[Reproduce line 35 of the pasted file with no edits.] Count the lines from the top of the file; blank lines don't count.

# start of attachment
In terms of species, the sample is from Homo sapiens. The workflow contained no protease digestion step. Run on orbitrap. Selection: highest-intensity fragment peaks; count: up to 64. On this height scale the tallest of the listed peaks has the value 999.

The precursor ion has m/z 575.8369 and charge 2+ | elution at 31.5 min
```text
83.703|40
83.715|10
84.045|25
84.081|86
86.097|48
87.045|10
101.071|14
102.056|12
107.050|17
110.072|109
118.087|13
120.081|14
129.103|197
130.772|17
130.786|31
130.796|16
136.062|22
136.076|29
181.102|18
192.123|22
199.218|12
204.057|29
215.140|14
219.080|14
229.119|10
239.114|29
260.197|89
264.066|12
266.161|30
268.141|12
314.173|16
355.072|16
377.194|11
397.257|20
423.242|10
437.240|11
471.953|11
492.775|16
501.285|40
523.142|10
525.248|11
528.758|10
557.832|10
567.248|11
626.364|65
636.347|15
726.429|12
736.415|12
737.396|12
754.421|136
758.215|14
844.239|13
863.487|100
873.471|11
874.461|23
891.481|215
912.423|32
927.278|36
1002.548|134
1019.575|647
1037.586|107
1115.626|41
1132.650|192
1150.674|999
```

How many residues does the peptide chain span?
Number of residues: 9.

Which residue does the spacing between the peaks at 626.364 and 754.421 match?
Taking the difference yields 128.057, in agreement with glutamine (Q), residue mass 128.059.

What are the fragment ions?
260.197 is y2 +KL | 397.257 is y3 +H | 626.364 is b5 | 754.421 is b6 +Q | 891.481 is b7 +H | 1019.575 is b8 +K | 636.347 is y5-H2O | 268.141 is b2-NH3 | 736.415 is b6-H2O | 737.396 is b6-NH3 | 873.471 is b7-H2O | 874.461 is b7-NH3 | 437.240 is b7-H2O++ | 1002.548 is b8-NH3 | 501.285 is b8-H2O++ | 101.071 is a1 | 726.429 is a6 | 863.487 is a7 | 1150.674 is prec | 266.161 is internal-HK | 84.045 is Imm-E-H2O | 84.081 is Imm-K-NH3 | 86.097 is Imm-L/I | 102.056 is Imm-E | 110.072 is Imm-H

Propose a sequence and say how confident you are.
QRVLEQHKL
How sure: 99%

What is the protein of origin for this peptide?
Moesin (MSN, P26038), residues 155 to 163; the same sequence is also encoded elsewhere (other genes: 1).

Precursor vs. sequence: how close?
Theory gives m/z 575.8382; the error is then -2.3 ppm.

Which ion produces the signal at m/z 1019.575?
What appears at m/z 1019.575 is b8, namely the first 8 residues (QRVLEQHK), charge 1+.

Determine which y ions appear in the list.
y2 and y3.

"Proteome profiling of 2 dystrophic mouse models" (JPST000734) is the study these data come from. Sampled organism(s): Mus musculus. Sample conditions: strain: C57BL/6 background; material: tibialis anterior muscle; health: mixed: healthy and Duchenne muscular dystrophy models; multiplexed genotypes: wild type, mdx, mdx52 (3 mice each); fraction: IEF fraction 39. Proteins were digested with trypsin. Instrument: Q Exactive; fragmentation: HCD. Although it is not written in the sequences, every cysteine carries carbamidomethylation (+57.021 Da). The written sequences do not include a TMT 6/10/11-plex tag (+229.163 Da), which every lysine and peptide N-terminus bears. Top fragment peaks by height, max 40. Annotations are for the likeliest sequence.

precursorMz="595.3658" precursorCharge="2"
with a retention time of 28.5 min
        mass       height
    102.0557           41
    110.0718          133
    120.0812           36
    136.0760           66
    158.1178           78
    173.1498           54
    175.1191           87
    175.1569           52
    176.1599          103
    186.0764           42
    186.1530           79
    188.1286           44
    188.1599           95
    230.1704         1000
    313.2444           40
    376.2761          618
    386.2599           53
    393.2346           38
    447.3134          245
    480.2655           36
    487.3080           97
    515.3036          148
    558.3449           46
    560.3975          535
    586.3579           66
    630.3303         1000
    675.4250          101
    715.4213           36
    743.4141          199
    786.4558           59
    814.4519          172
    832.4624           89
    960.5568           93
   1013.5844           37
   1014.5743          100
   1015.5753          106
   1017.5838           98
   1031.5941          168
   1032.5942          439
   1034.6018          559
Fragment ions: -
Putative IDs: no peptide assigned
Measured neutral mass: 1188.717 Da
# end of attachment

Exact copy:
355.072|16